Clinton woos middle class with mainstream message On Politics Today

Jack W. Germond and Jules Witcover

October 04, 1991|By Jack W. Germond and Jules Witcover

LITTLE ROCK, Ark. -- There is nothing subtle about Bill Clinton's campaign for the Democratic presidential nomination. The underlying premise is that the middle class is ready to rise up after 12 years of Republicanism in the White House.

To some extent, this is making a virtue of a necessity. The Democratic Party cannot hope to regain the presidency unless it reverses the flow of middle-class voters who have come to see the party as a captive of such special constituencies as blacks, organized labor and welfare clients. And any Democrat recognizes he must change the subject from President Bush's successes in foreign affairs and back to such domestic concerns as the economy, health care and education.

Thus, it was no surprise that in a 31-minute speech declaring his candidacy on the steps of the old state capitol here, Clinton referred to the "middle class" or "working class" 17 times.

"This is not just a campaign for the presidency," he said. "It is a campaign for the future, for the forgotten hard-working middle-class families of America, for their children and for all who deserve a government that works for them."

The speech was clearly designed to position the 45-year-old Arkansas governor in the political center in his contest against two rivals, Sens. Tom Harkin of Iowa and Bob Kerrey of Nebraska, who are considered his principal competitors for the nomination and viewed as more liberal.

Like Kerrey three days earlier, Clinton stressed the opportunity for generational change. And like Kerrey, he made the obligatory appeals to activist Democrats who tend to be liberal. He accused Republicans of trying to divide the nation race against race and promised he would not allow President Bush to exploit the race issue against him as Bush did against Michael Dukakis in 1988.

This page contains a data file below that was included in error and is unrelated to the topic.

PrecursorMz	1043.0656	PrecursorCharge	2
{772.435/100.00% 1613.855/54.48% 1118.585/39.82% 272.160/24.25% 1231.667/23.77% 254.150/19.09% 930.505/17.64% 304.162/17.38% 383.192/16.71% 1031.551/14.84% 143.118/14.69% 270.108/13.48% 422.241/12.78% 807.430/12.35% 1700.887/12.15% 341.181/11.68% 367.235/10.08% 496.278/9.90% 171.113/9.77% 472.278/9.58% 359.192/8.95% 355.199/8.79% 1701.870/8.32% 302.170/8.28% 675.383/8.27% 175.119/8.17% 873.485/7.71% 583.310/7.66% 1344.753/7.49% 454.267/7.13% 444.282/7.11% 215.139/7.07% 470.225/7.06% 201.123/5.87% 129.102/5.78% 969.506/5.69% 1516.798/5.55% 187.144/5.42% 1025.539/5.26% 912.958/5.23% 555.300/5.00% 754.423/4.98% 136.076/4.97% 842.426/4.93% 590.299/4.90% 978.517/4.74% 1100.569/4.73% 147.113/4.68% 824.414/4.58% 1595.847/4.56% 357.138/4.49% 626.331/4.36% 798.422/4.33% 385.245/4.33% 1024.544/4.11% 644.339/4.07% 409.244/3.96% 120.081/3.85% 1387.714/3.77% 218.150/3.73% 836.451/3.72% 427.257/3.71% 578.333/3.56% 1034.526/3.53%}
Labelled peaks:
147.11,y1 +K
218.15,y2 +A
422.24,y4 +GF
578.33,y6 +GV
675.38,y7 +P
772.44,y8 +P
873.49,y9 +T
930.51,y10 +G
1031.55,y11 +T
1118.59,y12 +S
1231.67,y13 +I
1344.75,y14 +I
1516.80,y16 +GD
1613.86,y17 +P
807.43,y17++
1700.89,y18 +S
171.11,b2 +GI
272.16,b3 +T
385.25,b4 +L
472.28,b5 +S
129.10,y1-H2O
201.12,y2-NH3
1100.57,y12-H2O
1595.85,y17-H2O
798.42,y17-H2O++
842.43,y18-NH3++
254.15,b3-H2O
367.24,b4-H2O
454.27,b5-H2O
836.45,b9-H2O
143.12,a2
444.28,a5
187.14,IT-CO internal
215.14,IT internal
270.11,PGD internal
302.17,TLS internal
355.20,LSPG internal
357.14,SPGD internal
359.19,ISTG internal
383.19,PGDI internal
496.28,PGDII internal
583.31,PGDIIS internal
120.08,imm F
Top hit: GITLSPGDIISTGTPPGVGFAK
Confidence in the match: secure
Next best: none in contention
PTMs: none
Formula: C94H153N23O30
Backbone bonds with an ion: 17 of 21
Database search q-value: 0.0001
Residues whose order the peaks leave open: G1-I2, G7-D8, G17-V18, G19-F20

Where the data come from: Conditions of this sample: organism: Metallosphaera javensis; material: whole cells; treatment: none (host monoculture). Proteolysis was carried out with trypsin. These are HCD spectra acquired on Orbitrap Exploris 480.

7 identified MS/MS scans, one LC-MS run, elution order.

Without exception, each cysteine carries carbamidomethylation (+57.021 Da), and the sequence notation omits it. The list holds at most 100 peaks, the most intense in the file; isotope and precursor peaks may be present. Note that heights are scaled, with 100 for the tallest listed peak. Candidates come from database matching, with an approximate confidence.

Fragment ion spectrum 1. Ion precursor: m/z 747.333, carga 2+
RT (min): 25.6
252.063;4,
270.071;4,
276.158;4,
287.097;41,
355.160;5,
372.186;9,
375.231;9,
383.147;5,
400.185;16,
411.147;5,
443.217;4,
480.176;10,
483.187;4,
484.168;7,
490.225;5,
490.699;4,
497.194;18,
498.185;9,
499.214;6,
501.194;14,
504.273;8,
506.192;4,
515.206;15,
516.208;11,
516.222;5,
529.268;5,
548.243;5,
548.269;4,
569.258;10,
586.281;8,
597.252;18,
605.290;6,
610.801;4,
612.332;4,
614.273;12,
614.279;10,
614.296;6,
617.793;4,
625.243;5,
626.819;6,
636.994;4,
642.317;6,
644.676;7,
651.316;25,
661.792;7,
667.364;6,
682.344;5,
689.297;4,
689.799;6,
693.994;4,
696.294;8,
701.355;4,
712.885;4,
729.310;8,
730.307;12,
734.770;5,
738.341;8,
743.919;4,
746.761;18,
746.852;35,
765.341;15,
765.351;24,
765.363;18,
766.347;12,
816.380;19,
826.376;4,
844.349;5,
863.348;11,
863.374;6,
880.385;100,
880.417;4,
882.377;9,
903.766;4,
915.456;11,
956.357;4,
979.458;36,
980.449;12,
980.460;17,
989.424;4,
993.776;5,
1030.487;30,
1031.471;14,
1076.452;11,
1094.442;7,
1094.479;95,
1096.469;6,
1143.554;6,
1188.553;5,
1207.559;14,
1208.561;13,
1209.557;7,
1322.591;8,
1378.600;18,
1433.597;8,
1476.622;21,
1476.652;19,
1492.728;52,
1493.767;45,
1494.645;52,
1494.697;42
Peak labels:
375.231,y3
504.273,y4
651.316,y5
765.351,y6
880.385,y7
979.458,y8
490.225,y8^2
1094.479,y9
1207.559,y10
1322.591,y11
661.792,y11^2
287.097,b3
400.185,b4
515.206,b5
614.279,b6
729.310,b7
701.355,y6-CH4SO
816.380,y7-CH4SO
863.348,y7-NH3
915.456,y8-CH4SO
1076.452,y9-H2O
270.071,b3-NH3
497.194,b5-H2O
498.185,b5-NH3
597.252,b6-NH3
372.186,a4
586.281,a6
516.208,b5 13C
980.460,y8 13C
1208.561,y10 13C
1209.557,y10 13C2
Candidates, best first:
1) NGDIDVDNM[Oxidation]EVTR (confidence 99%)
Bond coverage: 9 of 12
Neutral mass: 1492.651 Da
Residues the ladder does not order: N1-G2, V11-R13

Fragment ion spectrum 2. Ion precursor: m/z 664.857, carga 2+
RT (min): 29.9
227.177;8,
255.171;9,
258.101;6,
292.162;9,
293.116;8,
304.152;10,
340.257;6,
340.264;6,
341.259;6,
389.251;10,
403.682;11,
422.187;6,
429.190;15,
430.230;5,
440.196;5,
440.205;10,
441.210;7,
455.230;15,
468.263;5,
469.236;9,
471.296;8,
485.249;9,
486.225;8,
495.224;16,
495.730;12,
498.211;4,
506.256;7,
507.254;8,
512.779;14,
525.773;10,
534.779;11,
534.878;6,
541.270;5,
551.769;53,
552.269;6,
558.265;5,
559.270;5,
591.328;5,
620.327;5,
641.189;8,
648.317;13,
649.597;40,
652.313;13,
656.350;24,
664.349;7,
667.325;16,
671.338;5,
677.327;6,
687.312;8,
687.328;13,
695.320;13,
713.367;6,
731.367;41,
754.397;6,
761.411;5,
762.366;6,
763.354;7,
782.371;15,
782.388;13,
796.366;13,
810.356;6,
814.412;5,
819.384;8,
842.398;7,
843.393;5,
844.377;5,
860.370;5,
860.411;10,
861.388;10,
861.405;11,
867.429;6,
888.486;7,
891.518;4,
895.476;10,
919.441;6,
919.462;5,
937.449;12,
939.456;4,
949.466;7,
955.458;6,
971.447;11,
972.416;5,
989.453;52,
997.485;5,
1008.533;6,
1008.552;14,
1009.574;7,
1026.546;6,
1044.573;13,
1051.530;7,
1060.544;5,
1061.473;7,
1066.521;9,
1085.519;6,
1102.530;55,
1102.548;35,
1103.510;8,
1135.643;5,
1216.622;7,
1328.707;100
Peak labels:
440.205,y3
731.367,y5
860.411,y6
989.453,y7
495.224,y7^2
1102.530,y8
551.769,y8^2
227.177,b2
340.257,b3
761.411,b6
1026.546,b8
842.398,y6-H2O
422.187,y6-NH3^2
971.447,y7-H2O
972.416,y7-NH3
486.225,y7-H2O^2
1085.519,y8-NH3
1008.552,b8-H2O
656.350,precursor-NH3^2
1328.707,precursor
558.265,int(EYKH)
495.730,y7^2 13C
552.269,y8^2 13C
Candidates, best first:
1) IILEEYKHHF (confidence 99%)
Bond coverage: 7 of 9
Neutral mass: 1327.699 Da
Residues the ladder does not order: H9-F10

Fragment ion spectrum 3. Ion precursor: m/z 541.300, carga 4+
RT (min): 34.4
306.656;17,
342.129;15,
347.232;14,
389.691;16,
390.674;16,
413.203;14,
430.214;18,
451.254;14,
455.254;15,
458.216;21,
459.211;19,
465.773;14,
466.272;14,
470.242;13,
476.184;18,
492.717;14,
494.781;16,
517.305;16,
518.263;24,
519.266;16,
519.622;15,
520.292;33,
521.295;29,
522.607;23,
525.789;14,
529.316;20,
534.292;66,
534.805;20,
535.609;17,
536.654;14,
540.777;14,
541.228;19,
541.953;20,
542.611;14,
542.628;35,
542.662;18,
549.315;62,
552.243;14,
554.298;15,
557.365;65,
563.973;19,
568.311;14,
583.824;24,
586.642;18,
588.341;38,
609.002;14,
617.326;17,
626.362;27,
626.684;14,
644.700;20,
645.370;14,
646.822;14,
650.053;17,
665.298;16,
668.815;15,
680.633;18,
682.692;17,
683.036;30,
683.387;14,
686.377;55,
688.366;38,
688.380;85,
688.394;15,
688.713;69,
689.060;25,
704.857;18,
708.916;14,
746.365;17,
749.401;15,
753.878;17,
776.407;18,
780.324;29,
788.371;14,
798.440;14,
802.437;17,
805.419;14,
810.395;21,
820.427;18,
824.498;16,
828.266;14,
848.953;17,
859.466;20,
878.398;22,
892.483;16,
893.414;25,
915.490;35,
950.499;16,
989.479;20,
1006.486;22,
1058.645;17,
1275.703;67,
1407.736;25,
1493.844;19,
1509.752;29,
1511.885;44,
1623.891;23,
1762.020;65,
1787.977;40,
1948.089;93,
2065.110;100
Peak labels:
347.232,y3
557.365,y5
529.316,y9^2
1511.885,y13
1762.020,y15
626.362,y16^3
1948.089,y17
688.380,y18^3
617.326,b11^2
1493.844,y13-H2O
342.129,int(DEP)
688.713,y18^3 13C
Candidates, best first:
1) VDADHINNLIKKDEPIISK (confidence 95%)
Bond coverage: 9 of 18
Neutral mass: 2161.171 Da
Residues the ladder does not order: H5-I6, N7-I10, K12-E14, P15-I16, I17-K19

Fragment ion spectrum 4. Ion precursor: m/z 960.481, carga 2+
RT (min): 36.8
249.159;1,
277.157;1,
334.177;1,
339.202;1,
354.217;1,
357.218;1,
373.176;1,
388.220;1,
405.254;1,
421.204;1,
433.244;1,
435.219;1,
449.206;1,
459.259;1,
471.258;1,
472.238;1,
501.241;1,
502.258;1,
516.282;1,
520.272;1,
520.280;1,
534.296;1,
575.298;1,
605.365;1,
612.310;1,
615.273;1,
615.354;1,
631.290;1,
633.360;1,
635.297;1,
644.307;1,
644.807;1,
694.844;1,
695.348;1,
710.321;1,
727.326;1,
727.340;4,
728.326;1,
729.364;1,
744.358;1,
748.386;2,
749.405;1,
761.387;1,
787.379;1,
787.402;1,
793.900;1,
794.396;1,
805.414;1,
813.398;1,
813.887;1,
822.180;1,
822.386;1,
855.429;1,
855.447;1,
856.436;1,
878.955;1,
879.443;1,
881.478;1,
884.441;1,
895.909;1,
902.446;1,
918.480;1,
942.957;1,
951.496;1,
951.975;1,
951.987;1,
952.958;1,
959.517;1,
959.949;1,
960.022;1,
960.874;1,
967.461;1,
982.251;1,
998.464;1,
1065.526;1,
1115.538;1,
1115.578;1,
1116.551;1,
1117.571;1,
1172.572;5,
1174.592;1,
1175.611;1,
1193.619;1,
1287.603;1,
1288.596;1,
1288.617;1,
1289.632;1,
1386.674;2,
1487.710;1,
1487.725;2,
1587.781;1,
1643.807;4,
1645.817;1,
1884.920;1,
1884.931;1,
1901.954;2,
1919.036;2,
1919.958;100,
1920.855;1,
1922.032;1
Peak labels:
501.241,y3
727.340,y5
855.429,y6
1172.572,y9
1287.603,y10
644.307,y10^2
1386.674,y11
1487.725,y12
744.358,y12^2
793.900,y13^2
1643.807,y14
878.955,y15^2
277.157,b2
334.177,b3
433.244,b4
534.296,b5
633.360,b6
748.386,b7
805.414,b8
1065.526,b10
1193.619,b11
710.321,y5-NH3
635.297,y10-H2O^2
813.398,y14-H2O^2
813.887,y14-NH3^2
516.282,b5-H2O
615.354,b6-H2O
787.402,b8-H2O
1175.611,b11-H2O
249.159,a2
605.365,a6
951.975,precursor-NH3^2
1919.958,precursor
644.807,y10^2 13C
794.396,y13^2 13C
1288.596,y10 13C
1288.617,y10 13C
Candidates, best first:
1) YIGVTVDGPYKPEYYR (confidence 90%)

"We know all about race-baiting," he said. "I understand this tactic and I will not let them get away with it in 1992."

Clinton reiterated his support for abortion rights, reform of the health-care system, fairer tax laws, improved education and protection of the environment. But he also stressed his theme of greater citizen responsibility -- an approach that translates in the political lexicon into as great a concern for the taxpayer as for the disadvantaged consumers of tax money.

Clinton said every American must be asked "to assume personal responsibility for the future of our country. The government owes our people more opportunity but we all have to make the most of it through responsible citizenship. We should insist that people move from welfare rolls to work roles. We should give people on welfare the skills they need to succeed, then insist that everybody who can work go to work and become a productive member of society.

Clinton, again like Kerrey, avoided harsh frontal assaults on President Bush. Instead, he spoke repeatedly of 12 years of Republican rule that favored the wealthy at the expense of the middle class and ignored domestic problems because of being preoccupied abroad.

Clinton's approach reflected opinion polling data that show voters lack confidence in their economic prospects and are anxious to see the government pay less attention to foreign affairs and more to domestic concerns.

"I want the American people to know that a Clinton administration will defend our national interests abroad, put their values into our social policy at home and spend their tax money with discipline," he said. "We'll put government back on the side of the working-class families who think most of the help goes to those at the top of lthe ladder, some goes to the bottom and no one stands up for them."

Clinton, the fifth declared Democratic candidate, is only 45 but he has been on the national political stage almost since his first election to the governorship here in 1978, and he gave serious thought to running for president in 1988.

He had been seen as a conventional Southern liberal until he became increasingly active in the Democratic Leadership Council, the organization of centrist-to-conservative Democrats, and began emphasizing the need for his party to insist on paying more attention to the middle-class reaction against big spending and liberal social programs. That was clearly the message as he took the final step into the campaign of 1992.

Baltimore Sun Articles
Please note the green-lined linked article text has been applied commercially without any involvement from our newsroom editors, reporters or any other editorial staff.